Portland group simulates crisis
- By Dibya Sarkar
- Apr 26, 2004
The Critical Decision Institute
An Oregon nonprofit organization is using gaming technology to simulate a realistic environment to train local officials to make decisions in times of natural disasters and terrorist attacks.
The Portland, Ore.-based Critical Decision Institute is developing what it calls technology-mediated training to help senior-elected leaders and top public safety professionals experience crisis management decision-making, said spokesman Norm Eder. Normally, most officials learn either through lectures or tabletop exercises with predictable outcomes. Occasionally they may participate in field exercises, but those can be complicated to organize and expensive.
CDI's approach is "creating a realistic environment in a room where people are presented with a scenario and then they are forced to respond to it," Eder said. They would "interact with each other and interact with the basic scenario code that is obviously going to drive images on a large series of plasma screens so they'd actually be able to see some elements of what's going on through 3-D rendering."
Some elements would be pre-programmed, such as showing a clip of a TV reporter's standup regarding the disaster. There will be a mix of 3-D animation, sound, and video and stills displayed on large plasma screens. "This is like writing a movie and producing it except it's reduced to code," Eder said.
A scenario's outcome would not be predictable because it would be affected by decisions made along the way. The objective is to provide participants with "a very different appreciation for the kind of issue they have to grapple with. We can't complete the task but we can get them thinking about things," he said.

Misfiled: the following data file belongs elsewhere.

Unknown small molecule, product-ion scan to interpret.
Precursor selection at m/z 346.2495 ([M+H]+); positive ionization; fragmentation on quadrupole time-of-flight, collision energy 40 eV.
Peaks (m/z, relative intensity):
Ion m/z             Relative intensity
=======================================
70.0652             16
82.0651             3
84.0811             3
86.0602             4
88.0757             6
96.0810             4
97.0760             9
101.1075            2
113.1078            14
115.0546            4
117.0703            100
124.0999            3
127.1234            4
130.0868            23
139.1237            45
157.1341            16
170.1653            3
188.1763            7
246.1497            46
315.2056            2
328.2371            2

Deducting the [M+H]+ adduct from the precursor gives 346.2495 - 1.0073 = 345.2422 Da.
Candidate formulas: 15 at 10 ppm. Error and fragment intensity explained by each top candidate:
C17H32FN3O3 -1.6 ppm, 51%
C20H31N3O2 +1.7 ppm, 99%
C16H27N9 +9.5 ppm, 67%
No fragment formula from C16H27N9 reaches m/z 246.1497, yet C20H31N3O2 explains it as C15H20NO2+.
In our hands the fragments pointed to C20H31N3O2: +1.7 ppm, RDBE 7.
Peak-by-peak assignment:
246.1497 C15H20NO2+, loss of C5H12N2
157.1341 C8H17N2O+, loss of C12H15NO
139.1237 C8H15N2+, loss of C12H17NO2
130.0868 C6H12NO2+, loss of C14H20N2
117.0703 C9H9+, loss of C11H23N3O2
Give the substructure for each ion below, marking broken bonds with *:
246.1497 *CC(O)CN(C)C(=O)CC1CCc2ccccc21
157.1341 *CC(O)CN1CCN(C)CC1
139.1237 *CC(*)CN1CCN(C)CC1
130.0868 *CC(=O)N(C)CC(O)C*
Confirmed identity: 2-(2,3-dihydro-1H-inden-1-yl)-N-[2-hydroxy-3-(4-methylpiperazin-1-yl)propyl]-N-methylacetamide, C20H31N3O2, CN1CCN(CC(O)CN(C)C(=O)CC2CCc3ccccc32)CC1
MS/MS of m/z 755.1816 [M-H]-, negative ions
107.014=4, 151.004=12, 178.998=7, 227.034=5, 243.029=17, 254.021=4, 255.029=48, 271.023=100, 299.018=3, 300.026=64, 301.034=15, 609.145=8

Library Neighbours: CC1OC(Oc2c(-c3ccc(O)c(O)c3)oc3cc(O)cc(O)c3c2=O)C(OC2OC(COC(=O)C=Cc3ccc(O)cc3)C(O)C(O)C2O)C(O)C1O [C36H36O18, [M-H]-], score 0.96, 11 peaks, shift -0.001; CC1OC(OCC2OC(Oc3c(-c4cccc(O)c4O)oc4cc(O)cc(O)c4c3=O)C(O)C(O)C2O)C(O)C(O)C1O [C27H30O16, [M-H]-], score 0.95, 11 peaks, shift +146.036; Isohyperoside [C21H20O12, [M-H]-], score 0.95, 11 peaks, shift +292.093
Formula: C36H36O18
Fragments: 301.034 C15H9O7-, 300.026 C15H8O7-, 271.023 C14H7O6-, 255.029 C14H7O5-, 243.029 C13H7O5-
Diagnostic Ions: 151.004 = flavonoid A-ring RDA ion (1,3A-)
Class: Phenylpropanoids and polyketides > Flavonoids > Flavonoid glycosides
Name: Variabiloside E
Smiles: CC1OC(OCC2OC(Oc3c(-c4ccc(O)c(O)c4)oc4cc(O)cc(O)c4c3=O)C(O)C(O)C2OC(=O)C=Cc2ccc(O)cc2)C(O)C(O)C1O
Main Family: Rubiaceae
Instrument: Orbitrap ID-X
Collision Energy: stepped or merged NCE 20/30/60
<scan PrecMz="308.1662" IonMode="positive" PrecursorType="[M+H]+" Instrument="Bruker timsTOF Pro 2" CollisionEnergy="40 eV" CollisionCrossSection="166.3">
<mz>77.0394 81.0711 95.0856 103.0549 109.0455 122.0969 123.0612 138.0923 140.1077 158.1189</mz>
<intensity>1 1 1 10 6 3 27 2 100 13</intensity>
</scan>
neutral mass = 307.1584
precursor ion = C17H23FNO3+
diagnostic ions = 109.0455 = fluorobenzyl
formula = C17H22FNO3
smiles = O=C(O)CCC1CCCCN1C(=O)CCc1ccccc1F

The organization plans to hold a September demonstration with about 10 individuals at a cost of about $1.5 million in public and private funds. If successful, the demonstration may serve as a national training model for state, city and regional leaders, as well as Private-sector leaders. CDI officials have also discussed the center with Homeland Security Department officials, including Secretary Tom Ridge, Eder said.
CDI is acting as project integrator, but is getting help from other Portland-based companies and organizations. Advanced Competitive Strategies Inc., which has been in the corporate gaming business for nearly 15 years, will help build disaster scenarios with variability. Oregon 3D Inc. would provide visualization services and the facilities where the officials would train. Arlington, Va.-based Analytic Services Inc., or ANSER, a public research institute that helps federal agencies in various capacities including homeland security, is also participating.
CDI officials will also conduct an economic analysis of the decisions officials make during the training. Using geographic information systems, Sandia National Laboratories officials have a developed sophisticated computer model based on Portland's actual infrastructure — roads, buildings, telephone lines and bridges, among others — that calculates economic consequences if something is destroyed or damaged, Eder said.
That kind of "econometric infrastructure modeling," he said, could better help officials understand the decisions they make during emergencies. "The point is for people, as they're making decisions, [to] have an appreciation for the unintended consequences," Eder said. "And we don't have to hit them over the head with that as they make every decision, we just have to be able to show them after they make a series of decisions that maybe if they had done it differently the consequences would have been different."